Battle over a casino plan divides Gabrielino Indians
For thousands of years, Gabrielino Indians say, they have lived in the Los Angeles Basin. They survived the Spanish missions, Mexican settlers and white developers.
Now, a tribe that nearly disappeared is mired in a legal battle over who has the right to control its destiny -- and what role gambling might play in its future.
For six years, a recently organized group of Gabrielinos has worked with Santa Monica lawyer Jonathan Stein, who convinced them he could do what many said was impossible: win them the right to open a casino in the heart of the Los Angeles Basin. Such a casino, according to proponents, could generate more than $1 billion a year.
They made some progress, but the partnership has collapsed in acrimony and lawsuits.
The Gabrielinos say they have been taken advantage of. Stein contends it is he who has been victimized -- by tribal members who spurned him after he got investors to give them millions of dollars to pursue their long-shot quest for gaming rights.
Watching the spectacle from the sidelines, other Native Americans in Los Angeles say they are aghast.
The whole affair “is just giving legitimate tribes a bad name,” said Ron Andrade, director of the Los Angeles City-County Native American Indian Commission, who said he has tangled with Stein in the past. “It’s just hurting all our image.”
There are an estimated 2,000 Gabrielinos in Southern California. Their ancestors are buried at local missions, and the tribe is recognized by the state. The tribe in modern times has not had its own land, however. At the end of the 19th century, the Gabrielinos, through intermarriage, had melded into local Mexican barrios and were thought to be extinct.
In recent years, they have been trying to reconstruct their history, revive dances and folklore and win federal recognition. Complicating their efforts have been divisions among Gabrielino descendants and a lack of documentation on the tribe’s culture.
The current legal saga began six years ago over dinner in Westwood.
Stein, a Harvard- and University of Pennsylvania-educated lawyer who had been active in the 1998 voter initiative that legalized Indian gaming in California, met with Sam Dunlap, a Gabrielino who said he wanted to see his tribe get a piece of the action.
Most people had told Dunlap to forget his slot machine fantasies. The dozens of Indian casinos that have sprouted in California are on federally recognized Indian land, something the Gabrielinos do not have.
But at that first dinner and at another in Manhattan Beach a short while later, Stein convinced Dunlap that it could be done, either by pursuing federal recognition for the Gabrielinos or by getting state lawmakers to give the go-ahead without it.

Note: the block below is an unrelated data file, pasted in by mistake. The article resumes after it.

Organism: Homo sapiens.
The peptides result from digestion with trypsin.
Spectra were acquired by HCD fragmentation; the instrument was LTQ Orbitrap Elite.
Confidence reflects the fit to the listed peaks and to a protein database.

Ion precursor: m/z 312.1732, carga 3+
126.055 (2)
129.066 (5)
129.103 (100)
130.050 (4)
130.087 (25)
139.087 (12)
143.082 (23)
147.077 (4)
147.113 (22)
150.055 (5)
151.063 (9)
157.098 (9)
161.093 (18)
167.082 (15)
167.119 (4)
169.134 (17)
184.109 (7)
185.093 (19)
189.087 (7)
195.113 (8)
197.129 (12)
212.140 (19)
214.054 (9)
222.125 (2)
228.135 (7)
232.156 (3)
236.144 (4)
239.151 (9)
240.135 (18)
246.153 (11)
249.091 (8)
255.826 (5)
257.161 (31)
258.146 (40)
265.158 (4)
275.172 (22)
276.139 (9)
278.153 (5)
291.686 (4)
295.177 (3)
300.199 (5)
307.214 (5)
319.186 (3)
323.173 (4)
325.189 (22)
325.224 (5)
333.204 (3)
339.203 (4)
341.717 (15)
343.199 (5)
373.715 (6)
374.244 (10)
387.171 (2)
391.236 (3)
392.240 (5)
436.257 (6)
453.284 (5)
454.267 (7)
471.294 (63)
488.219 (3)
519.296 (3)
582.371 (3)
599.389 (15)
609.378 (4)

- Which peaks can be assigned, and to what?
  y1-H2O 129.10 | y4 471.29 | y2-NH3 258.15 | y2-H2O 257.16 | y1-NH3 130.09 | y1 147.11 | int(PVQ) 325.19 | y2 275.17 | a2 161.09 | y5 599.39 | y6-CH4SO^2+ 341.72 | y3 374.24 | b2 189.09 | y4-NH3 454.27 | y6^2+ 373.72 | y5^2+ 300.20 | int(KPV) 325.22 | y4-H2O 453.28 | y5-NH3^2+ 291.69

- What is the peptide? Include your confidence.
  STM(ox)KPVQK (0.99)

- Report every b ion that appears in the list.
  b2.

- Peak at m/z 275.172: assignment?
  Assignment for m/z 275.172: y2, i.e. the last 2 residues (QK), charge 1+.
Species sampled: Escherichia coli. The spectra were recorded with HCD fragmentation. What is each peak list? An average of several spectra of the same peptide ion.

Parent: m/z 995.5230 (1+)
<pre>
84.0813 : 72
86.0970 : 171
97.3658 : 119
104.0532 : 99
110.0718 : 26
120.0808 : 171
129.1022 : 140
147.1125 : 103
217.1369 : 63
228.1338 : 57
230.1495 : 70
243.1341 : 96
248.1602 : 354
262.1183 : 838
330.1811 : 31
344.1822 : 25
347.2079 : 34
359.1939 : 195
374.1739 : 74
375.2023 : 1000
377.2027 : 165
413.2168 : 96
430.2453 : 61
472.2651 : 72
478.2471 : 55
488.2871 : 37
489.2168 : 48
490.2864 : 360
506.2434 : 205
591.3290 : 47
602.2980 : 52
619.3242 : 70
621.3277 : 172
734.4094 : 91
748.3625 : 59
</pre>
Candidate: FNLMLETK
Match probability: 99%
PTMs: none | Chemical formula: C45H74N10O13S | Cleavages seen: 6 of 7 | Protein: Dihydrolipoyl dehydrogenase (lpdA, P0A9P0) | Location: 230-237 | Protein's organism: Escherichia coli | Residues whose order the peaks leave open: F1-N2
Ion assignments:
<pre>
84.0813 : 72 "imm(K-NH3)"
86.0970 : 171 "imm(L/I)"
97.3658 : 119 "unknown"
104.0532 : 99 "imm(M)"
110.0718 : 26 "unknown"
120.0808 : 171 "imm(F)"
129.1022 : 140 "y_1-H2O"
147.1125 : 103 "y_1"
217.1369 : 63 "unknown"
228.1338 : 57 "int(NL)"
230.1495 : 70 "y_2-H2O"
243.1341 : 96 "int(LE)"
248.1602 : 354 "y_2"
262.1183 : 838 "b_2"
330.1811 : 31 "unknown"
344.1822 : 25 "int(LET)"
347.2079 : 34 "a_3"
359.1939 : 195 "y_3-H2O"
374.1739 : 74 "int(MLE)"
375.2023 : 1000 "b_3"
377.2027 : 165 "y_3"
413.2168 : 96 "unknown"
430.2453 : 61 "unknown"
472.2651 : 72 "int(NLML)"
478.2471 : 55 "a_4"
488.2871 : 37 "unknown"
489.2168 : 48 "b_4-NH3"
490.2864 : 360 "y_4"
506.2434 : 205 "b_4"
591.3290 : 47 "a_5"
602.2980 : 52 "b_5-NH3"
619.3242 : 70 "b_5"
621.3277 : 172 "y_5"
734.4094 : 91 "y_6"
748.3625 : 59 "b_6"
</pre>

Stein pledged to work to make it happen for 10% of any future casino profits, according to court papers.
Dunlap said he enthusiastically agreed. In February 2001, according to court papers, they signed a development agreement.
Almost immediately, the two clashed with the Gabrielino organization in San Gabriel, which has spent decades researching tribal history.
“We are the legitimate tribe,” said Anthony Morales, tribal chairman of the Gabrielino/Tongva Band of Mission Indians of San Gabriel. “They are the splinter group.”
Dunlap said he initially approached Morales’ group about working with Stein.
“It didn’t go very well,” Dunlap said. Less than 30 minutes into the meeting, several people became so offended they left.
But Dunlap, who complained that Morales’ group showed preference to his own family, was unwilling to give up.
Instead, he and Stein essentially formed their own group, the Gabrielino-Tongva Tribal Council.
They started small but then began reaching out to hundreds of other Gabrielinos throughout Southern California.
Three years ago, the two men and several other members of the new tribal council sued Morales’ band, seeking membership records and other historical and genealogical documents that tribal members had amassed, which they thought could be useful in making the case for federal recognition.
The lawsuit accused Morales of wrongly excluding Dunlap and others from a corporation the tribe had formed. It also accused Morales of trying to “preempt potentially lucrative gaming rights” for his own family.
Morales, who at the time said he had no interest in gaming, accused Stein of trying to “steal our identity.”
The suit was tossed out of court in 2004.